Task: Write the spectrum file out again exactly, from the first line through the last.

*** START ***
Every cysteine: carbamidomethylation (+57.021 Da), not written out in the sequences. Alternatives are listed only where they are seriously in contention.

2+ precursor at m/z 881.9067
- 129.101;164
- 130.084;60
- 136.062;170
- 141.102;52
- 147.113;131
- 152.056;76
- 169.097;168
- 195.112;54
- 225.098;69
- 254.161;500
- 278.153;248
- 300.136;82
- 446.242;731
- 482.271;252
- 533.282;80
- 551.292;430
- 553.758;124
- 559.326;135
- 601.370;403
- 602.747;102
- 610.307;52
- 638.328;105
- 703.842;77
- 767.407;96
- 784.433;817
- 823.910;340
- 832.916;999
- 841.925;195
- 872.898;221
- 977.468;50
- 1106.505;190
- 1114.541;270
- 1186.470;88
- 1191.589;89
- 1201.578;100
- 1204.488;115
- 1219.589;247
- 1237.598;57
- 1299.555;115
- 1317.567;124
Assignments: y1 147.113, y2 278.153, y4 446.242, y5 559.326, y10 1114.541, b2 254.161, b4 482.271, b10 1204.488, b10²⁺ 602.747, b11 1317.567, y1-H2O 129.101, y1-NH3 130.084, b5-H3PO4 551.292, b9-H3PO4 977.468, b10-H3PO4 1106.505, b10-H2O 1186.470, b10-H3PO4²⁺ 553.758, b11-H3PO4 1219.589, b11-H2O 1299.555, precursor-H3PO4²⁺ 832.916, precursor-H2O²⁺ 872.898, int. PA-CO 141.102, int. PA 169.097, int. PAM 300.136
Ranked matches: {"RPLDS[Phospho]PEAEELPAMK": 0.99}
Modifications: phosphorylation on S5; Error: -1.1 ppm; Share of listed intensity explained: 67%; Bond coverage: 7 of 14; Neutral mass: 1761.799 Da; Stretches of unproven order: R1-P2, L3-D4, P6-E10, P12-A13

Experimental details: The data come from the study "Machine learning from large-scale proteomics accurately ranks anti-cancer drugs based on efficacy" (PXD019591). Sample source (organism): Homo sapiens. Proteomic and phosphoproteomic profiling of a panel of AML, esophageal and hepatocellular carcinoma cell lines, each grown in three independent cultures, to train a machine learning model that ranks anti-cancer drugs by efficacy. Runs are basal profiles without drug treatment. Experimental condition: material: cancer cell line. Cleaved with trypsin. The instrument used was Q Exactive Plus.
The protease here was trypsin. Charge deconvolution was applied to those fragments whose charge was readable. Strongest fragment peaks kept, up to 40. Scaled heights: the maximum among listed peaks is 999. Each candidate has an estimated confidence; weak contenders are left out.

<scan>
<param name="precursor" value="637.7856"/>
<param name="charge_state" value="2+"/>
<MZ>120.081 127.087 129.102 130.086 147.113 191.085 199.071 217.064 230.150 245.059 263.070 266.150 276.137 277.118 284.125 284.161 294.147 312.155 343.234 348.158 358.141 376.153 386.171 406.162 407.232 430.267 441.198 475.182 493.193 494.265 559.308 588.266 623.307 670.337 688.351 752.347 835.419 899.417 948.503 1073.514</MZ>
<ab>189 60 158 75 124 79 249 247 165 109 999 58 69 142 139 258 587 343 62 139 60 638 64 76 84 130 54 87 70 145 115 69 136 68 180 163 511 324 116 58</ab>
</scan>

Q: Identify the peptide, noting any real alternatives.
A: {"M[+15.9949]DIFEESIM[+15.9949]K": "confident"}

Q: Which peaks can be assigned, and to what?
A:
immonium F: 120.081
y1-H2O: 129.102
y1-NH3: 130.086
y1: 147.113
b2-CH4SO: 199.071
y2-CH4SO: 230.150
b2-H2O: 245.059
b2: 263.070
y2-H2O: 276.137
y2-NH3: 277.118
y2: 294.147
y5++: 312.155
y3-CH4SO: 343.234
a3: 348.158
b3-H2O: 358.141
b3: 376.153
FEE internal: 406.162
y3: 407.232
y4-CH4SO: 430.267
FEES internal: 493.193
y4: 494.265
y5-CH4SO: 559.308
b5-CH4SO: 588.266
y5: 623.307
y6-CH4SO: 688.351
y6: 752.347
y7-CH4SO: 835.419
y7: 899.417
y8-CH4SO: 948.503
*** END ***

Every cysteine: carbamidomethylation (+57.021 Da), not written out in the sequences. Alternatives are listed only where they are seriously in contention.

2+ precursor at m/z 881.9067
- 129.101;164
- 130.084;60
- 136.062;170
- 141.102;52
- 147.113;131
- 152.056;76
- 169.097;168
- 195.112;54
- 225.098;69
- 254.161;500
- 278.153;248
- 300.136;82
- 446.242;731
- 482.271;252
- 533.282;80
- 551.292;430
- 553.758;124
- 559.326;135
- 601.370;403
- 602.747;102
- 610.307;52
- 638.328;105
- 703.842;77
- 767.407;96
- 784.433;817
- 823.910;340
- 832.916;999
- 841.925;195
- 872.898;221
- 977.468;50
- 1106.505;190
- 1114.541;270
- 1186.470;88
- 1191.589;89
- 1201.578;100
- 1204.488;115
- 1219.589;247
- 1237.598;57
- 1299.555;115
- 1317.567;124
Assignments: y1 147.113, y2 278.153, y4 446.242, y5 559.326, y10 1114.541, b2 254.161, b4 482.271, b10 1204.488, b10²⁺ 602.747, b11 1317.567, y1-H2O 129.101, y1-NH3 130.084, b5-H3PO4 551.292, b9-H3PO4 977.468, b10-H3PO4 1106.505, b10-H2O 1186.470, b10-H3PO4²⁺ 553.758, b11-H3PO4 1219.589, b11-H2O 1299.555, precursor-H3PO4²⁺ 832.916, precursor-H2O²⁺ 872.898, int. PA-CO 141.102, int. PA 169.097, int. PAM 300.136
Ranked matches: {"RPLDS[Phospho]PEAEELPAMK": 0.99}
Modifications: phosphorylation on S5; Error: -1.1 ppm; Share of listed intensity explained: 67%; Bond coverage: 7 of 14; Neutral mass: 1761.799 Da; Stretches of unproven order: R1-P2, L3-D4, P6-E10, P12-A13

Experimental details: The data come from the study "Machine learning from large-scale proteomics accurately ranks anti-cancer drugs based on efficacy" (PXD019591). Sample source (organism): Homo sapiens. Proteomic and phosphoproteomic profiling of a panel of AML, esophageal and hepatocellular carcinoma cell lines, each grown in three independent cultures, to train a machine learning model that ranks anti-cancer drugs by efficacy. Runs are basal profiles without drug treatment. Experimental condition: material: cancer cell line. Cleaved with trypsin. The instrument used was Q Exactive Plus.
The protease here was trypsin. Charge deconvolution was applied to those fragments whose charge was readable. Strongest fragment peaks kept, up to 40. Scaled heights: the maximum among listed peaks is 999. Each candidate has an estimated confidence; weak contenders are left out.

<scan>
<param name="precursor" value="637.7856"/>
<param name="charge_state" value="2+"/>
<MZ>120.081 127.087 129.102 130.086 147.113 191.085 199.071 217.064 230.150 245.059 263.070 266.150 276.137 277.118 284.125 284.161 294.147 312.155 343.234 348.158 358.141 376.153 386.171 406.162 407.232 430.267 441.198 475.182 493.193 494.265 559.308 588.266 623.307 670.337 688.351 752.347 835.419 899.417 948.503 1073.514</MZ>
<ab>189 60 158 75 124 79 249 247 165 109 999 58 69 142 139 258 587 343 62 139 60 638 64 76 84 130 54 87 70 145 115 69 136 68 180 163 511 324 116 58</ab>
</scan>

Q: Identify the peptide, noting any real alternatives.
A: {"M[+15.9949]DIFEESIM[+15.9949]K": "confident"}

Q: Which peaks can be assigned, and to what?
A:
immonium F: 120.081
y1-H2O: 129.102
y1-NH3: 130.086
y1: 147.113
b2-CH4SO: 199.071
y2-CH4SO: 230.150
b2-H2O: 245.059
b2: 263.070
y2-H2O: 276.137
y2-NH3: 277.118
y2: 294.147
y5++: 312.155
y3-CH4SO: 343.234
a3: 348.158
b3-H2O: 358.141
b3: 376.153
FEE internal: 406.162
y3: 407.232
y4-CH4SO: 430.267
FEES internal: 493.193
y4: 494.265
y5-CH4SO: 559.308
b5-CH4SO: 588.266
y5: 623.307
y6-CH4SO: 688.351
y6: 752.347
y7-CH4SO: 835.419
y7: 899.417
y8-CH4SO: 948.503